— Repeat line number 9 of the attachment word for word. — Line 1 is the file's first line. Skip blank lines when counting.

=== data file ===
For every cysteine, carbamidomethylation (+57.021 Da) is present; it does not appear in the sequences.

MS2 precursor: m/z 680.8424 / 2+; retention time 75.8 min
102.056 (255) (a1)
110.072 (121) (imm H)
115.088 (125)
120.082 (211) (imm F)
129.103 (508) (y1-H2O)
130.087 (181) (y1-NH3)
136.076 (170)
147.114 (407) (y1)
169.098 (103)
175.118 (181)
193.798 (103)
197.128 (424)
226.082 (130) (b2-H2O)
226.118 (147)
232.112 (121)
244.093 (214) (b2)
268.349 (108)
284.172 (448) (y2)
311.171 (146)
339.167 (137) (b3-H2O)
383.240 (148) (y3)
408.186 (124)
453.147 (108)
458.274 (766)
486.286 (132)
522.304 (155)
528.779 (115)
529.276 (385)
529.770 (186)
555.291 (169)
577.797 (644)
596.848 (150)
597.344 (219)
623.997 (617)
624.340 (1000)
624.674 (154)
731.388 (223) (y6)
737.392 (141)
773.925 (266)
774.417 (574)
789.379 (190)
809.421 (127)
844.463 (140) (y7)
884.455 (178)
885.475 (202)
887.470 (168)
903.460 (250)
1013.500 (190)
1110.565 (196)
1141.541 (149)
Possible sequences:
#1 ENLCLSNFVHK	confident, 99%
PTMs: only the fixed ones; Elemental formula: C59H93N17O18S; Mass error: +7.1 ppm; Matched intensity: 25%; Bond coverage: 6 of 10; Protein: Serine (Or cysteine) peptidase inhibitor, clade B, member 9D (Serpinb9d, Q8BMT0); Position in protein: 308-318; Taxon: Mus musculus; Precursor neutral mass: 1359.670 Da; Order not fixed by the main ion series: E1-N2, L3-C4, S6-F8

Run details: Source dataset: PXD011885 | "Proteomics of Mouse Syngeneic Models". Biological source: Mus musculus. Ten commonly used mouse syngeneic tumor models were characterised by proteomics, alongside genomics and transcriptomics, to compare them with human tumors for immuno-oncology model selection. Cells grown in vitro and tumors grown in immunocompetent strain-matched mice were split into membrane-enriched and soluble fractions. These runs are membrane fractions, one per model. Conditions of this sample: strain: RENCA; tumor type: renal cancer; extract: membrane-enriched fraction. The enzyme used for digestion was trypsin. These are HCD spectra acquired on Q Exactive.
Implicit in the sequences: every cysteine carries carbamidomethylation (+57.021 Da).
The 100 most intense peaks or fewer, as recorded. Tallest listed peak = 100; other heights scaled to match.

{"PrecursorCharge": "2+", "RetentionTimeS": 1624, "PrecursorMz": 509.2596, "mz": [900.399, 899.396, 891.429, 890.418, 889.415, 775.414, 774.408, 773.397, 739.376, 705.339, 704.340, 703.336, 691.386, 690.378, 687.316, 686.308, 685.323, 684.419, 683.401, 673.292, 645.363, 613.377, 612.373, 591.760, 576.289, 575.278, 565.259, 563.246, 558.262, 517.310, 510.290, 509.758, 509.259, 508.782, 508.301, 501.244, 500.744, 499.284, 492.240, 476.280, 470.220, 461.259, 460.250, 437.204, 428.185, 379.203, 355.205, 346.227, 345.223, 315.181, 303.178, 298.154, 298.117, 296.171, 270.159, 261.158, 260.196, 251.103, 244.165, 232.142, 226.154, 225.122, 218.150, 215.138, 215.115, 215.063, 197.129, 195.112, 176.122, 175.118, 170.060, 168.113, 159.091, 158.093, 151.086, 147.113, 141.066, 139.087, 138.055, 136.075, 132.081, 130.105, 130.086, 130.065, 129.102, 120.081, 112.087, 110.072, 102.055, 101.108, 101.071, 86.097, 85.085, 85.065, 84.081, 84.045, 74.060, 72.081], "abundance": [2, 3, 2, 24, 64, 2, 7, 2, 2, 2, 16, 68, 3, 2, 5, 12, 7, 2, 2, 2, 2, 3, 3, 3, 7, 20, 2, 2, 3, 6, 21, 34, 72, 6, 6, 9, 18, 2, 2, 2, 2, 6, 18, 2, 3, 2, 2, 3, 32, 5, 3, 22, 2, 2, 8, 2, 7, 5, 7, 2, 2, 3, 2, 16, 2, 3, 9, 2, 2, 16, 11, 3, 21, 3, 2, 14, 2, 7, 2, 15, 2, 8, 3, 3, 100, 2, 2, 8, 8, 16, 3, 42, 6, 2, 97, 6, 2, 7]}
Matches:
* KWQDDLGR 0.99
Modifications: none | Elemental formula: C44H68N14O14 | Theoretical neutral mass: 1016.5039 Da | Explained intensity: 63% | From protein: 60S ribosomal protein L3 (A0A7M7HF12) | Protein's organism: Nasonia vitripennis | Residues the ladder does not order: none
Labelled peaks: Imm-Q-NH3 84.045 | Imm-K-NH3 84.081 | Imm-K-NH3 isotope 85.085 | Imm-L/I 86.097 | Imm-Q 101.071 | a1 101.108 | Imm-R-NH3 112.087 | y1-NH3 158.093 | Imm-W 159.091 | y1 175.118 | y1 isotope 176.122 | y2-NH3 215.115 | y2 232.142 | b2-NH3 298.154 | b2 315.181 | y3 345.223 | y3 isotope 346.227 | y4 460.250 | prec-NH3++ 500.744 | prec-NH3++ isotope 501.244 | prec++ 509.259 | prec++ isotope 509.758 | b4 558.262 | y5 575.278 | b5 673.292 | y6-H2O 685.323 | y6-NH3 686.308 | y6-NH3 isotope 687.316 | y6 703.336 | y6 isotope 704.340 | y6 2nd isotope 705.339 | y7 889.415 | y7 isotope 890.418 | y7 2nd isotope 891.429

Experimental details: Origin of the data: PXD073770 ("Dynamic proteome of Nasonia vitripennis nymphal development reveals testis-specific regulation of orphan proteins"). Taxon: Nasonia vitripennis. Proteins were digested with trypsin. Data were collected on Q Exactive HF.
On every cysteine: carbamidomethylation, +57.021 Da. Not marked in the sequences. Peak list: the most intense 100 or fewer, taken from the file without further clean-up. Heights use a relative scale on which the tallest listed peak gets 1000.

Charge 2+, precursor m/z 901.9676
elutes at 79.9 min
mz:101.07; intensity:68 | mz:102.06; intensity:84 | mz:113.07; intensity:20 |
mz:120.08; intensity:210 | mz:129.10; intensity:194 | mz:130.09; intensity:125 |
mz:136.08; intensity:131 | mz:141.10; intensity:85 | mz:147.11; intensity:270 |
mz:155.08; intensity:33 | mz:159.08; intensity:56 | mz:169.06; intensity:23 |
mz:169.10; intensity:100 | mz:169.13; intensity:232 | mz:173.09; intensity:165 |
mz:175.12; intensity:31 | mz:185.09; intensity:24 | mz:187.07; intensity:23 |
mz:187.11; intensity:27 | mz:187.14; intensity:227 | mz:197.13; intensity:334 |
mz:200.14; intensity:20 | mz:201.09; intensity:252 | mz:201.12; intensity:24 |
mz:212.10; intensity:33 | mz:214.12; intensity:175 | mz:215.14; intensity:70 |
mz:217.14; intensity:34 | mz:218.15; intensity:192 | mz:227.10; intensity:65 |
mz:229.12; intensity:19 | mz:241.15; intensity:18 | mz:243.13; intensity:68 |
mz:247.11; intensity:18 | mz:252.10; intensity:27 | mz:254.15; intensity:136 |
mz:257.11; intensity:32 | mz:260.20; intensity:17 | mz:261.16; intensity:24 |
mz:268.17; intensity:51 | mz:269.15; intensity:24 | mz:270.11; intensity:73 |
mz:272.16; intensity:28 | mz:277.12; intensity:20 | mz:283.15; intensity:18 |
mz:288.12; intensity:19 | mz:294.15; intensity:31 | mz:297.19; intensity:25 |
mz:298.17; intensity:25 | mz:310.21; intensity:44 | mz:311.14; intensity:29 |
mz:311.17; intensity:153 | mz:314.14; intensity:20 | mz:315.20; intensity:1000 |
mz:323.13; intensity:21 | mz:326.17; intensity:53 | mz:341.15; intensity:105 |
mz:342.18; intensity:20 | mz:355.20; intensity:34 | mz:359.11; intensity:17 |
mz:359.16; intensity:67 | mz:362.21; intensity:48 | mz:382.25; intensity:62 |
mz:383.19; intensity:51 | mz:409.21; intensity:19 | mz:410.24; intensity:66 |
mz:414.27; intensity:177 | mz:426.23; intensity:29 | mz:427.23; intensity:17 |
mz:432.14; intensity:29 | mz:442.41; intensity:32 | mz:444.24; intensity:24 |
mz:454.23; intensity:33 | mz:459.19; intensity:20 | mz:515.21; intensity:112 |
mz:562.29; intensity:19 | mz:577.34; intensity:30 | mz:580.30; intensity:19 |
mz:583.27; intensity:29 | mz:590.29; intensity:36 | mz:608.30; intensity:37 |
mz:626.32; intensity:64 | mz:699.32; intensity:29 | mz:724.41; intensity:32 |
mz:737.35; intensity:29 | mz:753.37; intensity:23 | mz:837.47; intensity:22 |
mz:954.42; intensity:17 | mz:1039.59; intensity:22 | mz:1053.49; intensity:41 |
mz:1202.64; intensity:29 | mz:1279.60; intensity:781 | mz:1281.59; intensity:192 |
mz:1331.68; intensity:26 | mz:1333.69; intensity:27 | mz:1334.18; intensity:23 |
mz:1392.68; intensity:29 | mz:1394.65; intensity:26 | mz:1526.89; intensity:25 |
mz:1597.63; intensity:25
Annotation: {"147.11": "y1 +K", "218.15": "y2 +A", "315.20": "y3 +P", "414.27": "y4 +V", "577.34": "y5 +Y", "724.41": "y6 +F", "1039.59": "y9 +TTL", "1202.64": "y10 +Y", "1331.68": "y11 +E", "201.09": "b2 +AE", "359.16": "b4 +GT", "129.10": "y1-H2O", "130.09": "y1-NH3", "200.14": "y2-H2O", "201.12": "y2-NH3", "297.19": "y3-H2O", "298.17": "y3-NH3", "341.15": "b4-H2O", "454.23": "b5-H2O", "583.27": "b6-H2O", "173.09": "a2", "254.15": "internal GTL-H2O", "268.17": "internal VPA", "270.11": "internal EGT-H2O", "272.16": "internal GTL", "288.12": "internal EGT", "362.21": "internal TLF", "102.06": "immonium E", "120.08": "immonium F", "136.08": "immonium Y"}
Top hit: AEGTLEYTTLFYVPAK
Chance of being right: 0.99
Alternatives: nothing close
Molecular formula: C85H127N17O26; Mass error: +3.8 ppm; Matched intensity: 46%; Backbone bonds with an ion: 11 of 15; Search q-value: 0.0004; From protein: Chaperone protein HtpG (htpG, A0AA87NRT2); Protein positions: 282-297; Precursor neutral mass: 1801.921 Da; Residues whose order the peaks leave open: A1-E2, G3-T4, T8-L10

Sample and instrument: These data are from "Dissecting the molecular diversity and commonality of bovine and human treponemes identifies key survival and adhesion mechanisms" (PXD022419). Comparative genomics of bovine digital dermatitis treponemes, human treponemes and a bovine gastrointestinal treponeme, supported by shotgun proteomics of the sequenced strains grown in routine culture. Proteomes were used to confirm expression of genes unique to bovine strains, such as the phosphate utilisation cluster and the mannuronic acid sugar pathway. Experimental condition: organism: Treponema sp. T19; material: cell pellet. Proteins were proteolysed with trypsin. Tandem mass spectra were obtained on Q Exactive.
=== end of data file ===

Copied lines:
136.076 (170)